Proust, Blanchot, and a Woman in Red.

I’ve been carrying around Lydia Davis’ recent cahier, released through Sylph Editions, that was talked about a few sites late last year.  After reading her recent Varieties of Disturbance I’ve resolved to track down her other work; her writing is the most precise I’ve seen.  Each piece is, to borrow a phrase, an extraordinary machine.  Folks interested in translation would do well to order a copy. 

Part one is an "Alphabet of Proust Translation Problems" (her recent edition of Swann’s Way has been widely praised) and it’s fascinating, a real treat for word freaks – Davis’ attention to the right word at the right time is explored here in process, and it warrants a release of the "full alphabet" (only a few letters, and the words being translated, are highlighted here) in some form. 

Part two is brief, but Davis discusses her difficulty – pleasurable difficulty – in summarizing, for translation, Maurice Blanchot’s The One Who Was Standing Apart From Me

Here is one perfectly accurate summary, though a brief one: ‘In a house in the southern part of some country, a man goes from room to room being asked the question ‘Are you writing now?’ by another character who may or may not exist’.  This summary would not be appropriate for commercial release.

Well, sold me on it.  Sounds like my morning.  She also has this to say about translating Blanchot:

The experience of translating the essays was one of the most difficult I ever had, in translating.  As though the experience were, in fact, a piece of fiction by Blanchot, the meaning of a difficult phrase or sentence would often become a physical entity that eluded me, my brain becoming both the pursuer and the arena in which the pursuit took place.  Understanding became an intensely physical act.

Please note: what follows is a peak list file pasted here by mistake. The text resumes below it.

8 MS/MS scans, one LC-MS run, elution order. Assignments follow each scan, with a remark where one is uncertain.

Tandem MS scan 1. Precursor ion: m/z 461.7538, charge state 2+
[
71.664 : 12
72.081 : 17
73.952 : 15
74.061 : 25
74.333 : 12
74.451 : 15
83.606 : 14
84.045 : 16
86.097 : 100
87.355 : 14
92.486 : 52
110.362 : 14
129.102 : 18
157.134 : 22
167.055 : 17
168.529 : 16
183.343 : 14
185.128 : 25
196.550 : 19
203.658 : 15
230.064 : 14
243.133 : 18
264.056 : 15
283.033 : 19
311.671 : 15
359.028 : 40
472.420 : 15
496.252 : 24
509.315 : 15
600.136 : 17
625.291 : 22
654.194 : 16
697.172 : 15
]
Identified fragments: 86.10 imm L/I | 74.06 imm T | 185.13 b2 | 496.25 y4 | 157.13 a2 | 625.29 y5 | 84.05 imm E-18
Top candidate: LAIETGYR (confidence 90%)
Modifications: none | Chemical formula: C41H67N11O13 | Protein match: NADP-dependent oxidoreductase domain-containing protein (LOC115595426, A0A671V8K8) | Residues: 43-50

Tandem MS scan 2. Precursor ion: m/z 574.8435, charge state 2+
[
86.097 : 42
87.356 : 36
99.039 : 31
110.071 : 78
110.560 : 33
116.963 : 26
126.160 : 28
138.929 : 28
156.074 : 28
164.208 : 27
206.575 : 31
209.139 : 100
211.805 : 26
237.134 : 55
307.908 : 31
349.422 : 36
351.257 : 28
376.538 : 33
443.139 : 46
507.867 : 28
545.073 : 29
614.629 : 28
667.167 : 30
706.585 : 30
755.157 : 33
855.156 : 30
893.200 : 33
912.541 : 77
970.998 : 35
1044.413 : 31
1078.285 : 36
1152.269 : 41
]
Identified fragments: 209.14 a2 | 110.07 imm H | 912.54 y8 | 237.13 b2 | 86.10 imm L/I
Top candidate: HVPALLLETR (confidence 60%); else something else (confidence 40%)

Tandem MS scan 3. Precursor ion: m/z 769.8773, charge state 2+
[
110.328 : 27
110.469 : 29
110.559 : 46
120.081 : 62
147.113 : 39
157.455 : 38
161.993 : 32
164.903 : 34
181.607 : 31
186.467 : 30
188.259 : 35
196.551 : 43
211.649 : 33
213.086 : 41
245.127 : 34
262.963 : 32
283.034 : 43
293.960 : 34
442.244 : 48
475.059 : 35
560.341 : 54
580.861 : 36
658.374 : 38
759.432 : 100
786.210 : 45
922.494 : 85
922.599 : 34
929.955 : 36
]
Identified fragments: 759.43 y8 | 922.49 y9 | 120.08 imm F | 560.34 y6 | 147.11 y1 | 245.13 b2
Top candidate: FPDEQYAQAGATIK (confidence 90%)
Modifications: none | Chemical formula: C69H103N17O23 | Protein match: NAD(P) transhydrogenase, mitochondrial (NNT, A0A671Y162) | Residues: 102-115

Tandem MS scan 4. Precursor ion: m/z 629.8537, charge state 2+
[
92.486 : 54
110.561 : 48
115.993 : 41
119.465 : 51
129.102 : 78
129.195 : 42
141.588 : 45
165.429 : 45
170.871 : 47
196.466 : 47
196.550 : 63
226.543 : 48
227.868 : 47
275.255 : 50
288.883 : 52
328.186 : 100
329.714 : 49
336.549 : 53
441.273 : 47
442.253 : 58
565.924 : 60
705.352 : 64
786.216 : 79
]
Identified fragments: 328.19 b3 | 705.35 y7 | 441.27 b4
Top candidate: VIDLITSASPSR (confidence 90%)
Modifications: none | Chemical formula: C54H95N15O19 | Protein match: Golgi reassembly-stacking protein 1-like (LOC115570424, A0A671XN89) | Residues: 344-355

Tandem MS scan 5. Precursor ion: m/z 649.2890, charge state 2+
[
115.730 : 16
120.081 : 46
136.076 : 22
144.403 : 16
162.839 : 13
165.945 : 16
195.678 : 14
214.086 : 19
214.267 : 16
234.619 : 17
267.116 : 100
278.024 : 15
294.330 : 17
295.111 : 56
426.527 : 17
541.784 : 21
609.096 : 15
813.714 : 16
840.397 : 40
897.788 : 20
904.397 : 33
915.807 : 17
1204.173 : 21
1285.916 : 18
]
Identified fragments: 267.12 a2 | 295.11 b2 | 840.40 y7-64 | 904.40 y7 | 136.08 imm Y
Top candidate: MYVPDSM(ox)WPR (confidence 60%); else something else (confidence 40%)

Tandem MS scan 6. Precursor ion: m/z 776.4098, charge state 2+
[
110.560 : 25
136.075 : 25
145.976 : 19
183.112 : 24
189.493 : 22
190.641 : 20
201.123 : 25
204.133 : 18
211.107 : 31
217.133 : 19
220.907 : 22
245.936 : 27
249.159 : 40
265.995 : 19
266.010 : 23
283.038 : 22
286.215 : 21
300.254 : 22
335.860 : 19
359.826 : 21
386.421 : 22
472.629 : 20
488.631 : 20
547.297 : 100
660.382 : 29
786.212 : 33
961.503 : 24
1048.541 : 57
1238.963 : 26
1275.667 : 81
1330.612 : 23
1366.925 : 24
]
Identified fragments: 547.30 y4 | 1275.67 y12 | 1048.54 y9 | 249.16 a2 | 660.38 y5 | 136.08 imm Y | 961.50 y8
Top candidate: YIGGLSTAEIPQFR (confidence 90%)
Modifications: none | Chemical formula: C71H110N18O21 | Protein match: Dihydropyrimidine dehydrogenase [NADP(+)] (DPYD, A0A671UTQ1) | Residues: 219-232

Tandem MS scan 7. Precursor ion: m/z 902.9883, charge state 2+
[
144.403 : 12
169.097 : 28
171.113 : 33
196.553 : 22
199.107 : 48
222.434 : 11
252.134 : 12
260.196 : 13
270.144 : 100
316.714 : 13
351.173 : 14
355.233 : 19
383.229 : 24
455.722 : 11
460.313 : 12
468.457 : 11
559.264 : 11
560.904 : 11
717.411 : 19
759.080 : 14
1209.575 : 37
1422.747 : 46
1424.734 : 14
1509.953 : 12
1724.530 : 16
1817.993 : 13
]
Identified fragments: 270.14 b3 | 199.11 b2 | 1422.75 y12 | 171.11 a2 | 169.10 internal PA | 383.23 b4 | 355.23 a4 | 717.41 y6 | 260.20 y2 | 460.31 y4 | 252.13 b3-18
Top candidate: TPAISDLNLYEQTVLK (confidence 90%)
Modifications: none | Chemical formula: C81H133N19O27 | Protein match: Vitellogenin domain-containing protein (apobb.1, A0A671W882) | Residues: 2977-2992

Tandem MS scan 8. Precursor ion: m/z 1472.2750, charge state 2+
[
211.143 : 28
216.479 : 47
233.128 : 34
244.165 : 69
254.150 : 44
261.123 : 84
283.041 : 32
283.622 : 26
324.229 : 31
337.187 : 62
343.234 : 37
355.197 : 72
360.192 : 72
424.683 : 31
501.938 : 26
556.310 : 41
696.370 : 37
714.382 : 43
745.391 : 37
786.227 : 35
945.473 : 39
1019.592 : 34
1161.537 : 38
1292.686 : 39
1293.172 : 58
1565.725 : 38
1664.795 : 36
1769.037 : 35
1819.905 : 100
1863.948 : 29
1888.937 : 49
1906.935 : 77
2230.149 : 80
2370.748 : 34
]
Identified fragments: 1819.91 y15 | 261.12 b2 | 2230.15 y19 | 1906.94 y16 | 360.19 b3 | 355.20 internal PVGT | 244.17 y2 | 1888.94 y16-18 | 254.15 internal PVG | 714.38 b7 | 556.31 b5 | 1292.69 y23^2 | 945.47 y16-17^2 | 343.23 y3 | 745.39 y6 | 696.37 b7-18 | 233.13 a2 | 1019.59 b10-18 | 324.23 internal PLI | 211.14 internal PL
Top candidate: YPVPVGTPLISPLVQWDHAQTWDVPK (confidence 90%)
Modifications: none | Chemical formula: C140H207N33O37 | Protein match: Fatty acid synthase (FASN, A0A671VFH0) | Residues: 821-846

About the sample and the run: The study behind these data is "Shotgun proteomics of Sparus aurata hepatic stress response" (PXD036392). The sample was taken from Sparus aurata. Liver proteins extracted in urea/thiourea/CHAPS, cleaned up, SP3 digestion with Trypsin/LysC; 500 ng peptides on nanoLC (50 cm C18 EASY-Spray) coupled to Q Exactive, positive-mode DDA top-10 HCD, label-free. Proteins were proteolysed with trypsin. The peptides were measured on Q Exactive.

Marry me!  Part three has a bit of whimsy to it – a compendium of dreams, those had while asleep and awake, the awake ones being situations that took on a dreamlike quality for reasons inherent to the situation – an odd exchange, something circular, strange and odd.  They are listed and briefly described without any indication of what category they fall into.  Except from loved ones, there are few things less interesting than hearing about someone’s dreams – oh, you flew last night and the ground below was covered with candy bars that were dancing?  great – but you know Davis is going to give you more than that.  Not quite stories, but not entirely unlike a little bit of literary David Lynch-manship, stripped of the horrific turns he sometimes puts out there.  Again, worthy of a publication all its own, and this cahier is worth tracking down.


4 Replies to “Proust, Blanchot, and a Woman in Red.”

  1. Yes, I have read it and I enjoyed it. It’s very neurotic, though. Sort of stressful and emotionally exhausting to read. I’m sure she meant it to be all of those things. I much prefer her shorter stuff.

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